But even those questions are arbitrary, as you could spend a bunch of money on a lower quality designer D&G or Etro suit, vs. having a well-made asian bespoke suit. So why is $ so important?
     


  10. Gdot

    Gdot Senior member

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    You've obviously not met my mother! She's 75 and still wouldn't dream of leaving the house without being fully groomed, and immaculately put together. Sure she's more or less given up on high heels but that doesn't mean her Ferragamo or Bally flats aren't perfectly matched to her Chanel, Bally, or Coach bag. I realize she represents a dying breed, and that the brands she chooses are no longer 'designer' per se. But they were when she purchased them. And I don't think she was particularly unusual for her time.

    Nor do I think it's that unusual in today's world for women to be designer brand 'whores'. The difference is that styles have become so much more casual/unstructered that you simply can't always tell a garment is designer simply by looking at it. You have to be 'in the know' to distinguish the cheap junk from Wal Mart from the expensive designer stuff because it all looks like crap! (My opinion.) As Steve Tyler recently said -'It costs a lot of money to look this cheap'.

    A good example of a similar phenomenom in men's wear would be the $1800 cotton hoodie that was posted on the forum over the weekend. JEEZ! How absurd it's all become.
     


  11. woolnotmutton

    woolnotmutton Senior member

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    Unless you go Bespoke, anyone making above $50k (without a family or 2x income family) can afford a $3k+ suit once in a while. There are always plenty of NWT/NWOT RLPL/Oxxford/Isaia etc for that price, and prices for used are of course very very low. But the reality is that if you are making regular salary, other than personal gratification, you probably don't have the need to wear something in that level. Did you know only 35% of Americans have savings to last them 3x month of rent? If you fall in the 65%, you should really spend your money more wisely.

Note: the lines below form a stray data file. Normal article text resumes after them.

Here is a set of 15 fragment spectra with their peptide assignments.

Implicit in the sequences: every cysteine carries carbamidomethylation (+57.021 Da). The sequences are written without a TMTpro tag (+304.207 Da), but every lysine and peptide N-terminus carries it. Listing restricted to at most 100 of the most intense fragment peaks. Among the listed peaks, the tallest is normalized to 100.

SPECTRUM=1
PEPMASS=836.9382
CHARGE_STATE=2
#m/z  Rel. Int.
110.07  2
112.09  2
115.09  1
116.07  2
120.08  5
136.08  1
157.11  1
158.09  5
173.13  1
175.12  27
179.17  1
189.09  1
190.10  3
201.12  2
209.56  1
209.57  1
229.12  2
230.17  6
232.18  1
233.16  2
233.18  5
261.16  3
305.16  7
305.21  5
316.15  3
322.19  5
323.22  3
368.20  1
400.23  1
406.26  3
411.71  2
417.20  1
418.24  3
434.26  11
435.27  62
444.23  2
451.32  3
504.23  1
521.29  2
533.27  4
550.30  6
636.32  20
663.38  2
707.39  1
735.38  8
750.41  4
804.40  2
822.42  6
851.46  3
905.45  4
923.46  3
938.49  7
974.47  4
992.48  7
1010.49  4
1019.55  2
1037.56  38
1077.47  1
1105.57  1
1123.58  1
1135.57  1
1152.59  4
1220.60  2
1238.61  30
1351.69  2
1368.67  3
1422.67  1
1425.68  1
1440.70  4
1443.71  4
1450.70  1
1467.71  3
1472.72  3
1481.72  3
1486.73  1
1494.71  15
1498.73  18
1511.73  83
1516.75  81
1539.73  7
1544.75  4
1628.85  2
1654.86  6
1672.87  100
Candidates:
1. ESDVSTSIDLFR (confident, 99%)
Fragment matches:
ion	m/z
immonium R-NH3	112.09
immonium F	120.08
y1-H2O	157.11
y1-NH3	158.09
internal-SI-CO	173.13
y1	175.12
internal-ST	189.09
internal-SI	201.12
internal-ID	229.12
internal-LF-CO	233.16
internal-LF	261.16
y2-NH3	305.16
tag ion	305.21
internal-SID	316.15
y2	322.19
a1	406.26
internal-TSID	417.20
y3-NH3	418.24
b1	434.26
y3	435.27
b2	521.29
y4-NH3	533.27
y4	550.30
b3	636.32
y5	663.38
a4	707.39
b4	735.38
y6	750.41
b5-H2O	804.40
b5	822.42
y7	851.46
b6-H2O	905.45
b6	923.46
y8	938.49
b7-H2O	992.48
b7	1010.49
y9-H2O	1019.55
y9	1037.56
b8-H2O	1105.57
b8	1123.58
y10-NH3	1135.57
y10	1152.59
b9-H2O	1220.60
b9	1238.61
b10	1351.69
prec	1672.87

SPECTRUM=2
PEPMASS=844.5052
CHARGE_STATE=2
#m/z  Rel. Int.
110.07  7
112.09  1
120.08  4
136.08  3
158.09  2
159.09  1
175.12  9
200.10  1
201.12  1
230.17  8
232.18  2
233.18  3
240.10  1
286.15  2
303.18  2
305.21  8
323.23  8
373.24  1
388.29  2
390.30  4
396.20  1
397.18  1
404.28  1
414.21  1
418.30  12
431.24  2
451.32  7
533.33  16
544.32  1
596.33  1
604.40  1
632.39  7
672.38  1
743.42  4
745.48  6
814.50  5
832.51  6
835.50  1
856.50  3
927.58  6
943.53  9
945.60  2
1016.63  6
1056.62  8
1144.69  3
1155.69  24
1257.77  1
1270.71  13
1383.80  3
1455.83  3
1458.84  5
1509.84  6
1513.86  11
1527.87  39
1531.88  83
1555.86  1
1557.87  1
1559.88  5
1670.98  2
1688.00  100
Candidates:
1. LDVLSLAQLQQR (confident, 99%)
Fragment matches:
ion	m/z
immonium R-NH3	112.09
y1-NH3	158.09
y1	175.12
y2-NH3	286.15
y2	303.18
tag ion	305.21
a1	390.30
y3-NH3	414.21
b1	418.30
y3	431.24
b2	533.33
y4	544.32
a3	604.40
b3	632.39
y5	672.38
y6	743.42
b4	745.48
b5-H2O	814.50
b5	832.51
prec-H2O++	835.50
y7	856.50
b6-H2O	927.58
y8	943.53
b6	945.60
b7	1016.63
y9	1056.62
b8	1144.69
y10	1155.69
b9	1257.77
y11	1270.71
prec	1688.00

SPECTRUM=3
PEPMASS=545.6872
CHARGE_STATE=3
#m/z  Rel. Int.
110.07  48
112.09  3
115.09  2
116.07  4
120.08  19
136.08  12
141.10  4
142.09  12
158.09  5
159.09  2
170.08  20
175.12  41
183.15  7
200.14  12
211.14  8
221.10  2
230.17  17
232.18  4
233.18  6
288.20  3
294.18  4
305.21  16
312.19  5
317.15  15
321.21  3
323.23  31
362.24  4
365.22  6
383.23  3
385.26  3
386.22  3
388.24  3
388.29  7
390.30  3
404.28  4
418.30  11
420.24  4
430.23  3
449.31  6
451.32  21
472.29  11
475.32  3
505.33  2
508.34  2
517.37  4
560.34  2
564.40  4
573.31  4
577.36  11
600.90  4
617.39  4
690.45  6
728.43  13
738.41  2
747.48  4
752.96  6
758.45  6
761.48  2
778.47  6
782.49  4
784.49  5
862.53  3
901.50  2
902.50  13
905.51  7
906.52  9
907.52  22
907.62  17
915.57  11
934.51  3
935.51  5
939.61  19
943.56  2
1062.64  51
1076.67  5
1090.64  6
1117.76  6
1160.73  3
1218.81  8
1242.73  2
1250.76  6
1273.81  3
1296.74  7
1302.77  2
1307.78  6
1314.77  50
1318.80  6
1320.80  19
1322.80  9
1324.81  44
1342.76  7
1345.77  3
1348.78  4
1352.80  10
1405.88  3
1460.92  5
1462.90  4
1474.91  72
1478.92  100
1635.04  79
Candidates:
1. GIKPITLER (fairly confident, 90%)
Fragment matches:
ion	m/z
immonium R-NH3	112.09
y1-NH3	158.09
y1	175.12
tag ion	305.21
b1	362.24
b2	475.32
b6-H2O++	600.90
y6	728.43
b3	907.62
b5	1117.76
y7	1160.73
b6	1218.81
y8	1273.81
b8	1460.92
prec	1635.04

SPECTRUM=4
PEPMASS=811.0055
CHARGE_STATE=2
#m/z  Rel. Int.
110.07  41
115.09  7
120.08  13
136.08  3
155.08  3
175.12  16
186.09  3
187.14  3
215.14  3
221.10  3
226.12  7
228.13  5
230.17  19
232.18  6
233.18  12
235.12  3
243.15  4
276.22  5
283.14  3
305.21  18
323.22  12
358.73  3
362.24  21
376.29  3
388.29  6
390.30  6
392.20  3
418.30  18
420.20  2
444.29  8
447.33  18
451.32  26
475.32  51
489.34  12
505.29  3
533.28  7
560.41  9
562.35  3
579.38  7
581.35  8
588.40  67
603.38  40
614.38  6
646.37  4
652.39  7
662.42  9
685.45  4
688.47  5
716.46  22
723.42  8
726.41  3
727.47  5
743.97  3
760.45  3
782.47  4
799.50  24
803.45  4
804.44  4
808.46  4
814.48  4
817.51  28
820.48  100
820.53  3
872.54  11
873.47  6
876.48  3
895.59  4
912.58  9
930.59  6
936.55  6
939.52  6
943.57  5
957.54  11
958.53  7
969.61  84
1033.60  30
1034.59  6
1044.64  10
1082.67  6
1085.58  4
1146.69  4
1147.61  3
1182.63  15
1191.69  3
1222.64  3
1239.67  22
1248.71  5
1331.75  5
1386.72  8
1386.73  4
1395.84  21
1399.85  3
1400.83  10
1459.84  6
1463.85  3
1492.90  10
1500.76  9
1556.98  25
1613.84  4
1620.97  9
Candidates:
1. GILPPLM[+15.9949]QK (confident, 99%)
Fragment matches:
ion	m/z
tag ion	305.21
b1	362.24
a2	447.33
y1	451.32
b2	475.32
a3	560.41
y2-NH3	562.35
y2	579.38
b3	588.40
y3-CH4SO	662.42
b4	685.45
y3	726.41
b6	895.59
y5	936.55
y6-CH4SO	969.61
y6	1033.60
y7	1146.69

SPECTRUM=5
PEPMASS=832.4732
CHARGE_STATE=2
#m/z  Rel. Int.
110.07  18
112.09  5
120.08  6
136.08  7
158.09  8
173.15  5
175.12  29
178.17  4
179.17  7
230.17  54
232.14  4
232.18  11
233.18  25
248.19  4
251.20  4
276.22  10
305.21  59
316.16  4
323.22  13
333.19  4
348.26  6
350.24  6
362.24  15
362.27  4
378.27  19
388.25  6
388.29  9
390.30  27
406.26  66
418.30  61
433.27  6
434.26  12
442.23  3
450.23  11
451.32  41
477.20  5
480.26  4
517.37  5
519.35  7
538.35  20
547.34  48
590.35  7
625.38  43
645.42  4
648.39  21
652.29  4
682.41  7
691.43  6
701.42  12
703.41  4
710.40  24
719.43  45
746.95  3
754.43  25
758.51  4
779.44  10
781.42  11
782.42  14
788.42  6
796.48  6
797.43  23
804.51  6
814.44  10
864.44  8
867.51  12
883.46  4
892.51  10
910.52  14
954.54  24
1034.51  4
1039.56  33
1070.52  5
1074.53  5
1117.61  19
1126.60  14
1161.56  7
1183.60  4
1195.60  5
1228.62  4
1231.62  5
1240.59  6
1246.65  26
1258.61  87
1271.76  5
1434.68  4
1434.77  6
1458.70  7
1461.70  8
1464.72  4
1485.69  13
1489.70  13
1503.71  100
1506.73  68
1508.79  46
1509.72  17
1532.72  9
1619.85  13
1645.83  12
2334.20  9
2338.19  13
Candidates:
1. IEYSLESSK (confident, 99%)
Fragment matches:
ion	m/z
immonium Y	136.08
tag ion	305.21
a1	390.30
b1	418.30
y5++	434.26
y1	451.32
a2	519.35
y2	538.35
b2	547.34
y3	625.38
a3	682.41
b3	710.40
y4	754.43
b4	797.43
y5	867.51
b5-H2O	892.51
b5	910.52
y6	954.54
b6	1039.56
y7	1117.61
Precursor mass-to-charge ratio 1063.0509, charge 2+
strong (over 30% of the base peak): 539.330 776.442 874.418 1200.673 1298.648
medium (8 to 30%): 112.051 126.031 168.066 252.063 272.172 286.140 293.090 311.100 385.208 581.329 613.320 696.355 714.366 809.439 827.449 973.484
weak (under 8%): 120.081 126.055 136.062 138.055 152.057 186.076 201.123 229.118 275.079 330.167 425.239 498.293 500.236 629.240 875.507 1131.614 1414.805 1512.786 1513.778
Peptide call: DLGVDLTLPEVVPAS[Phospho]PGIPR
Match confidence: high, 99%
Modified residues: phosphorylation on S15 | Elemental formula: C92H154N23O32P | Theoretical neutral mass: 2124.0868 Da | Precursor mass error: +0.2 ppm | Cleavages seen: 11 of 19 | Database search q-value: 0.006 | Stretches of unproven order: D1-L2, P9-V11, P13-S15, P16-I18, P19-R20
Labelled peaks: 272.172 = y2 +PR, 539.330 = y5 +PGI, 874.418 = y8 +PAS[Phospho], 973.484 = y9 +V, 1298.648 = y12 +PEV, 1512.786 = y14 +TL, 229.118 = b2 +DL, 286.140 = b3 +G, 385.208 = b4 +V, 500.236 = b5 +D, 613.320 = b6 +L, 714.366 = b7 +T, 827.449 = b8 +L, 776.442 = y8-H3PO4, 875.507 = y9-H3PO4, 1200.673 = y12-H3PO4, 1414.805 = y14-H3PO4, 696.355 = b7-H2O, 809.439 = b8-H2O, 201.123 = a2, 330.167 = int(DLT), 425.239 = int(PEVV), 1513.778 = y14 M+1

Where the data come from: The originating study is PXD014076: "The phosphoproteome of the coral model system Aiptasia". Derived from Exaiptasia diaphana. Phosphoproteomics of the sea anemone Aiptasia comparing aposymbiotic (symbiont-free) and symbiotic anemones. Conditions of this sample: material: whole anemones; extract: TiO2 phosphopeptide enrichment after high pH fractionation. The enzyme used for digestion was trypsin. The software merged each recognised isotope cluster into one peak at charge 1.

Last edited: Aug 29, 2011


  12. imatlas

    imatlas Senior member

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    Steve Tyler was quoting Dolly Parton. It's funnier when she says it.
     


  13. Gdot

    Gdot Senior member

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    Good to know - I would want to give credit for the line to whomever credit is due - as it's a good one!
     


  14. XKxRome0ox

    XKxRome0ox Senior member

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    this answer contains the most sensible numbers compared to the others ...
     


  15. Beatlegeuse

    Beatlegeuse Senior member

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    I'm in the $50K-$100K bucket, with no kids, and I would never dream of spending $3K on a suit. And I'm on SF, so imagine most of the population out there that isn't on here...no chance they are spending anywhere near that amount if they're in the same bucket as me. However, I will spend $600 on cordovan shoes, so I guess it's all relative and depends where your priorities are. I wear shoes (every day, duh) a lot more than I wear suits (maybe once or twice a month), so I'm willing to spend a larger % of my income on purchases that really matter to me.